When researchers at University of Washington pulled together a clip of a faked speech by President Obama using video segments of the President’s earlier speeches run through artificial intelligence, we watched with a queasy feeling. The combination wasn’t perfect – we could still see some seams and stitches showing – but it was good enough to paint a vision of the future. Soon we would not be able to trust our own eyes and ears.

Now the researchers at University of Washington have developed the next level of AI visual wizardry – fake people good enough to fool real people. As reported recently in Wired Magazine, the professors embarked on a Turing beauty contest, generating thousands of virtual faces that look like they are alive today, but aren’t.

Using some of the same tech that makes deepfake videos, the Husky professors ran a game for their research subjects called Which Face is Real? In it, subjects were shown a real face and a faked face and asked to choose which was real. “On average, players could identify the reals nearly 60 percent of the time on their first try. The bad news: Even with practice, their performance peaked at around 75 percent accuracy.” Wired observes that the tech will only get better at fooling people “and so will chatbot software that can put false words into fake mouths.”

We should be concerned. As with all digital technologies (and maybe most tech of all types if you look at it a certain way) the first industrial applications we have seen occur in the sex industry. The sex industry has lax rules (if they exist at all) and the basest instincts of humanity find enough participants to make a new tech financially viable. Reported by the BBC, “96% of these videos are of female celebrities having their likenesses swapped into sexually explicit videos - without their knowledge or consent.”

Of course, given the level of mendacity that populism drags in its fetid wake, we should expect to see examples of deepfakes offered on television news soon as additional support of the “alternate facts” ginned up by politicians, or generated to smear an otherwise blameless accuser of (faked) horrible behavior.  It is hard to believe that certain corners of the press would be able to resist showing the AI created video.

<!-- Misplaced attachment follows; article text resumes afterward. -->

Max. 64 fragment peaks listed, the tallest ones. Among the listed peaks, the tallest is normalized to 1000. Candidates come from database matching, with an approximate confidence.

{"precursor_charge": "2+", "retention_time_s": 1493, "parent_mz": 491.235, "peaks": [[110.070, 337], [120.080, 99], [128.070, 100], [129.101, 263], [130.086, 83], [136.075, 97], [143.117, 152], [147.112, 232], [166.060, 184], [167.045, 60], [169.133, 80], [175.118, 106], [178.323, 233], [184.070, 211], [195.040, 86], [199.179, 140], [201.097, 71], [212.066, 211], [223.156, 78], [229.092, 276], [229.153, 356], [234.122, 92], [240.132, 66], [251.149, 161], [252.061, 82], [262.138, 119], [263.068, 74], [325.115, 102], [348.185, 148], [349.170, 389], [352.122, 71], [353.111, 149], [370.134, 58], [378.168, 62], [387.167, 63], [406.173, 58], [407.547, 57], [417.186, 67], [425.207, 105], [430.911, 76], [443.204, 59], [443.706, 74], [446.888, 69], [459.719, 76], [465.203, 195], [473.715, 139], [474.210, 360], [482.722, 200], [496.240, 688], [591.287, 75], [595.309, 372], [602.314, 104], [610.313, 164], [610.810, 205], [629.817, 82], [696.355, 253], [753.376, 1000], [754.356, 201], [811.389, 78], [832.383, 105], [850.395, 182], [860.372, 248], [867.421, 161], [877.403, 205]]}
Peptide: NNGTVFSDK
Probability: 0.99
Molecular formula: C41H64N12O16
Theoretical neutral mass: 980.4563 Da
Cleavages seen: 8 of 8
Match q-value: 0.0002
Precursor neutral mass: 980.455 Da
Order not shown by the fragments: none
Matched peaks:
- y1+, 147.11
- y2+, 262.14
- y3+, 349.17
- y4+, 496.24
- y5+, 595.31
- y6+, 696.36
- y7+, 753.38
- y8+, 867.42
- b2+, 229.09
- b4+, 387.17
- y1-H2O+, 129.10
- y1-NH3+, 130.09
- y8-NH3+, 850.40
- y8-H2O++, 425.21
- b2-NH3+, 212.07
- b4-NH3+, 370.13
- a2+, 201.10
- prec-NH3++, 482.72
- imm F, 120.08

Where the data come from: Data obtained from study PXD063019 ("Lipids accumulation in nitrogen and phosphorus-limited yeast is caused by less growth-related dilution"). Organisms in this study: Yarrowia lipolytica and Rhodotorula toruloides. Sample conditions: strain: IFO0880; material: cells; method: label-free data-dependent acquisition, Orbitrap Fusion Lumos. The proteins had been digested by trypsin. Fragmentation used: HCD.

But, as lawyers, we have an equally valid concern about how this phenomenon plays in court. Clearly, we have rules to authenticate evidence.  New Evidence Rule 902(13) allows authentication of records “generated by an electronic process or system that produces an accurate result” if “shown by the certification of a qualified person” in a particular way. But with the testimony of someone who was wrong, fooled or simply lying about the provenance of an AI generated video, the false digital file can be easily introduced as evidence.

Some Courts under the silent witness theory have allowed a video to speak for itself. Either way, courts will need to tighten up authentication rules in the coming days of cheap and easy deepfakes being present everywhere. As every litigator knows, no matter what a judge tells a jury, once a video is seen and heard, its effects can dominate a juror’s mind.

I imagine that a new field of video veracity expertise will arise, as one side tries to prove its opponent’s evidence was a deepfake, and the opponent works to establish its evidence as “straight video.” One of the problems in this space is not just that deepfakes will slip their way into court, damning the innocent and exonerating the guilty, but that the simple existence of deepfakes allows unscrupulous (or zealously protective) lawyers to cast doubt on real, honest, naturally created video. A significant part of that new field of video veracity experts will be employed to cast shade on real evidence – “We know that deepfakes are easy to make and this is clearly one of them.” While real direct video that goes to the heart of a matter is often conclusive in establishing a crime, it can be successfully challenged, even when its message is true.  Ask John DeLorean.

So I now place a call to the legal technology community.  As the software to make deepfakes continues to improve, please help us develop parallel technology to be able to identify them. Lawyers and litigants need to be able to clearly authenticate genuine video evidence to clearly strike deepfaked video as such.  I am certain that somewhere in Langley, Fort Meade, Tel Aviv, Moscow and/or Shanghai both of these technologies are already mastered and being used, but we in the non-intelligence world may not know about them for a decade. We need some civilian/commercial help in wrangling the truth out of this increasingly complex and frightening technology.